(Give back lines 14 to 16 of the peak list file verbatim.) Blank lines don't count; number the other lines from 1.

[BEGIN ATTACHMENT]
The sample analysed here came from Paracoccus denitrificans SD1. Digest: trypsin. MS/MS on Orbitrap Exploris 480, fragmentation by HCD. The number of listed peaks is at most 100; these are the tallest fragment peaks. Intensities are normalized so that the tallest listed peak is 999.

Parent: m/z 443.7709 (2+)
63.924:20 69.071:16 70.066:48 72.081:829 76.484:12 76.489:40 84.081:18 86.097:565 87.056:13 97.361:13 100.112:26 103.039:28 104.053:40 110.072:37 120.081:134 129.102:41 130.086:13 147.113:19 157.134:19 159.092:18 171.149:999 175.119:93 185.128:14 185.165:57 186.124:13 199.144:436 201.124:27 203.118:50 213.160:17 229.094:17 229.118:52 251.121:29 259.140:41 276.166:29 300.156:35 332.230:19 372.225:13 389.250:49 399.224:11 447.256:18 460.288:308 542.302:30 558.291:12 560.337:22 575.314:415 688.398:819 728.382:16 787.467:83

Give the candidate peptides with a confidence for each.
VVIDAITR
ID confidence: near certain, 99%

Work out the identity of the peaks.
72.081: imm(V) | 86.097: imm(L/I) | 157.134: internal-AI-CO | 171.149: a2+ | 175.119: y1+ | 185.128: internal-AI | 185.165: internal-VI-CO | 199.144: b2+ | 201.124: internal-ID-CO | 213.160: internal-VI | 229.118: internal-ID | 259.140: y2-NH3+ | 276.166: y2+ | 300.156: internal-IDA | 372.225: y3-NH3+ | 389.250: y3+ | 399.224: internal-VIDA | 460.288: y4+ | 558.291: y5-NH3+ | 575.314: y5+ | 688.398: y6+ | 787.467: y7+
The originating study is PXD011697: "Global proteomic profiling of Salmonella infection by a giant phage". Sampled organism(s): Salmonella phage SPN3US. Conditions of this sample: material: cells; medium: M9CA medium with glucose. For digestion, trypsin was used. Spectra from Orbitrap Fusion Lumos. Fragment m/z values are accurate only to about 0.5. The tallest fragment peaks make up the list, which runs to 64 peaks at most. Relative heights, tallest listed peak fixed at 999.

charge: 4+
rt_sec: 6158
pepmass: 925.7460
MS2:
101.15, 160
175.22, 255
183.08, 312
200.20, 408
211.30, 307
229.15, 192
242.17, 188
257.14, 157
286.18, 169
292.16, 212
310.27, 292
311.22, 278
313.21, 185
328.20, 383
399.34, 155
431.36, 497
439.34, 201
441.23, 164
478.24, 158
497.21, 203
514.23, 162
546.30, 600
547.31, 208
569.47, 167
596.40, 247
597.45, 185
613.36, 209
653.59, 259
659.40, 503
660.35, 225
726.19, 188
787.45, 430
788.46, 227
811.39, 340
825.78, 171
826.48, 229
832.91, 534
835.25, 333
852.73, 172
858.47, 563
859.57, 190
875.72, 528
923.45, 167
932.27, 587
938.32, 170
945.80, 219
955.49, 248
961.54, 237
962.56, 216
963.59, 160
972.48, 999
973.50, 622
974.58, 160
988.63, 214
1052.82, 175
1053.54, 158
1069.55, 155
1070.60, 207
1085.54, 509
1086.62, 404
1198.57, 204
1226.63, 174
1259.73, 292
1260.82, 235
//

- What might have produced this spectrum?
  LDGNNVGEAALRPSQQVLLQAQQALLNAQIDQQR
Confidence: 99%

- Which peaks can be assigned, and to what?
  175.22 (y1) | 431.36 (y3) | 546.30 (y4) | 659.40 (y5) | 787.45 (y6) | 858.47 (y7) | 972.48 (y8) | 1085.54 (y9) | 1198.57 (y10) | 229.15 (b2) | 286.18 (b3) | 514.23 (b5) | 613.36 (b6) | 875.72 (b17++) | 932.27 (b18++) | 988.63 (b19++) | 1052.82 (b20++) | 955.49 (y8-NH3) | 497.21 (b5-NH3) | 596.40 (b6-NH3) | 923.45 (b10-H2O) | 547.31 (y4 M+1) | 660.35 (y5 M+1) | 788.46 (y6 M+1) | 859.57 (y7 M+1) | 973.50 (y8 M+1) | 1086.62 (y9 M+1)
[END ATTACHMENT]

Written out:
101.15, 160
175.22, 255
183.08, 312